The second problem was that we decided we needed to capture basic view statistics in our application to determine if new screens were being used. At this time in the bank, there was one product in use that incurred a licence cost that we weren’t able to justify for an internal application.

Instead, we ended up building our own where basic events triggered by code were sent from our application to a log via an intermediary service. The events were then visualised in a simple dashboard using an available data visualisation tool. An example architecture showing how this could be achieved is presented below.

I can’t disagree with the sentiment that the wheel was reinvented in this case. Building your own solution means also maintaining your own solution, and definitely means you carry responsibility for hosting it as well. This solution was also limited as errors and device information were not captured, giving us a limited view of the user experience.

It also means this didn’t integrate with monitoring tools used by application support teams. In this case, application support was handled by another team who used other tools such as AppDynamics to identify key spikes and traces. Not only are those groups interested in general availability, but looking at usage behaviour patterns can be a good indication of looking at scaling for regular busy periods.

Limitations of Synthetic Monitoring

We typically think of monitoring as something limited to the field of Observability, that is embraced by support teams, DevOps practitioners and SRE engineers to assess the availability of our applications. However, as my story outlines, the developer and production sides often remain fractured.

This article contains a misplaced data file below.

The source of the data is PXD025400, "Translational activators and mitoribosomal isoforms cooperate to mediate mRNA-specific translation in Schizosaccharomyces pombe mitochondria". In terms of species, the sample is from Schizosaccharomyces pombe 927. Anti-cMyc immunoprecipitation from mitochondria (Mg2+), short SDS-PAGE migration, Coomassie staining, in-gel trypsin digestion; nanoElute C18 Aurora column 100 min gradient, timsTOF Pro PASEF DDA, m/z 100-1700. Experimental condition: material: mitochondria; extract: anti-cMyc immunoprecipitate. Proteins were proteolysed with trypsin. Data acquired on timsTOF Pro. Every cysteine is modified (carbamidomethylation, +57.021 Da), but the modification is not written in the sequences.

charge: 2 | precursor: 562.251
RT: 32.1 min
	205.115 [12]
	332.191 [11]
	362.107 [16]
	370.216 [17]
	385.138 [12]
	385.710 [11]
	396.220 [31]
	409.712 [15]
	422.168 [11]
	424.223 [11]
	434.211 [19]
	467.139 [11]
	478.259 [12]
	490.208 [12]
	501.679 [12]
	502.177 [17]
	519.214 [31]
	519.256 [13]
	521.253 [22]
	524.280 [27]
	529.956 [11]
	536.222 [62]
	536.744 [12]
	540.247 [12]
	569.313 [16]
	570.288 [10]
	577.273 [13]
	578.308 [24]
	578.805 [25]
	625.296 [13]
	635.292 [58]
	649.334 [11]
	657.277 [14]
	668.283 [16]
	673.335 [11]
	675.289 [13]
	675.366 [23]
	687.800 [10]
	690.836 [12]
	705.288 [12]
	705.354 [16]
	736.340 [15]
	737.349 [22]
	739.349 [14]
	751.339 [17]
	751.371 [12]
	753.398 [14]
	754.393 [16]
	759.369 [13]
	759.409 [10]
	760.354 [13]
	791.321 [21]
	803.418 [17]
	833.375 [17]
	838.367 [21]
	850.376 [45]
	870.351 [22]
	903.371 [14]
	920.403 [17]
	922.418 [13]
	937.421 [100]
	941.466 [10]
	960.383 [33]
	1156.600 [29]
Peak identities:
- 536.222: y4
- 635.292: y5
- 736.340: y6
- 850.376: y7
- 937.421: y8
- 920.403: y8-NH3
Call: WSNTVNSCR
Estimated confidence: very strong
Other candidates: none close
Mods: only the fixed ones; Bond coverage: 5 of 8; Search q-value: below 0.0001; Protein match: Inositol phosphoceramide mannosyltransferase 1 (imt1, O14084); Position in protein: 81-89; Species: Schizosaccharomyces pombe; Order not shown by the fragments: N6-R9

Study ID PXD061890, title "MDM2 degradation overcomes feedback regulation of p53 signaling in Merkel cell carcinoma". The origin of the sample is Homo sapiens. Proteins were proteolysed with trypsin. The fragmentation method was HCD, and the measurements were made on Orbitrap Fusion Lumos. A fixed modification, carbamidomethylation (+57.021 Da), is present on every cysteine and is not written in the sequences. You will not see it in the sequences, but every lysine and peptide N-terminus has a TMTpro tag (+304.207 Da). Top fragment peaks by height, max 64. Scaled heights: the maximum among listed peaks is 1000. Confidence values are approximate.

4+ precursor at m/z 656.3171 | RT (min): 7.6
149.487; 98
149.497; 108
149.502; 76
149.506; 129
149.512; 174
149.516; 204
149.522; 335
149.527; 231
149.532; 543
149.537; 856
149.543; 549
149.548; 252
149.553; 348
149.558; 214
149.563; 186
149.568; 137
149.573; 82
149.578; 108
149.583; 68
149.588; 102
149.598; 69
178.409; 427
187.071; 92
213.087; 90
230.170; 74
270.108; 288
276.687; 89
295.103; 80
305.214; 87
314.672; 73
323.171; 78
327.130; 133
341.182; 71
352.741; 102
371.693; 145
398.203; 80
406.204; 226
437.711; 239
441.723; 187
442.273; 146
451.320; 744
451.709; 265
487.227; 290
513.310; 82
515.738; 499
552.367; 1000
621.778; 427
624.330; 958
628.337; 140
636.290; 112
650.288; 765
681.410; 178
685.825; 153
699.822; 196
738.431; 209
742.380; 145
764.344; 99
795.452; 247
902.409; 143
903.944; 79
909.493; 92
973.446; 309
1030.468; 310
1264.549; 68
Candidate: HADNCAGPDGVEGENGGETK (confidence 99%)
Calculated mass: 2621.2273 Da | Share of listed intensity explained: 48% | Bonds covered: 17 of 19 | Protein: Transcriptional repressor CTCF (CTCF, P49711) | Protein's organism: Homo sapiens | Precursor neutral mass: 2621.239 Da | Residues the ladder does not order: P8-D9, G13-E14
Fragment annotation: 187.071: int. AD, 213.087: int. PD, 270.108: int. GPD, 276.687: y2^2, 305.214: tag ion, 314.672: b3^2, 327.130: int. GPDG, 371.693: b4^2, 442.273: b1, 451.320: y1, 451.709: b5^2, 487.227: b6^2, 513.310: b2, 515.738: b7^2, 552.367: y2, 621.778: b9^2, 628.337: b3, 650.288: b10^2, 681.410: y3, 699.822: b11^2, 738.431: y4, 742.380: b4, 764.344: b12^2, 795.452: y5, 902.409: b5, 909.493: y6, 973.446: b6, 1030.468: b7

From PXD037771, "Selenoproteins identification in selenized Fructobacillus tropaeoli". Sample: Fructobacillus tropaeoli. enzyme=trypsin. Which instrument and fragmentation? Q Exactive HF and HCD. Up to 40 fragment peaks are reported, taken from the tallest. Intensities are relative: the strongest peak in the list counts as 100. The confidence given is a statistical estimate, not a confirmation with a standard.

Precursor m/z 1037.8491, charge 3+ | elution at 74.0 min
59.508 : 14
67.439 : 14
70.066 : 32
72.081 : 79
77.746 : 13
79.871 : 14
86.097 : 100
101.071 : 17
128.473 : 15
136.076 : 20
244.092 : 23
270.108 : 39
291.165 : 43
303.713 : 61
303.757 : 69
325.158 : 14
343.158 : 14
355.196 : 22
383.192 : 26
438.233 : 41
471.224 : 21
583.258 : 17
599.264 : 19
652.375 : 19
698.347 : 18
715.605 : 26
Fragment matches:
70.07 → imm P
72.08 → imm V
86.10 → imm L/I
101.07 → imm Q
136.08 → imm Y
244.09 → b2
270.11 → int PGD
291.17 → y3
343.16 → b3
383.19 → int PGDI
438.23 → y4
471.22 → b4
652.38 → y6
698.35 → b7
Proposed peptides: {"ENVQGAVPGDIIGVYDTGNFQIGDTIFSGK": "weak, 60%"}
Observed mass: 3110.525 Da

Those automated tests we wrote should be able to be executed at all stages of development, verification through CI pipelines and testing environment, and onto final production deployment. Periodic execution of such scripts within Observability tooling is known as Synthetic Monitoring. The challenge is ensuring you use a common automation framework that is compatible with your synthetic monitoring tool. So with my new experience, using Playwright rather than Cypress would allow me to run the same suite periodically against production using Elastic Synthetic Monitor as well as against my local changes and through my CI verification steps.

I am a great proponent of e2e testing, and have always desired to run these on production in my time building software. To be able to see breakages early in production is a gift that would have helped us detect such issues prior to being called by users.

While there are great advantages to seeing if the steps performed against your application, users may not always follow the path you expect when using your application. We also require insights into how and if they are using our application, not just checking if the way we expect them to use it is functioning as expected.  

Getting Started With Front to Back Instrumentation

Real User Monitoring, or RUM, is a subset of APM, or Application Performance Monitoring that allows us to gather useful information about our live running applications without the need to trigger custom API endpoints. RUM specifically refers to the ability to monitor the behaviour of users as they use your web application. Engineers can easily gather anonymised statistics on their usage as well as errors thrown in the layers under monitoring. These can also be combined with traces from your backend services using either an APM agent or OpenTelemetry.

Many products are able to provide these capabilities, and open source options such as BoomerangJS also exist. They all work in very similar ways. To illustrate the setup we shall explain the concepts of instrumentation using Elastic RUM and APM agents feeding into Elastic APM via the architecture depicted below.

UI RUM Instrumentation

To start gathering the user traces, we need to initialise the RUM agent within our JavaScript application. The basic agent requires installation of @elastic/apm-rum via a package manager such as npm. You will need to provide a name for your service, version and the URL of your APM server endpoint to start sending messages, as you can see from the below code snippet.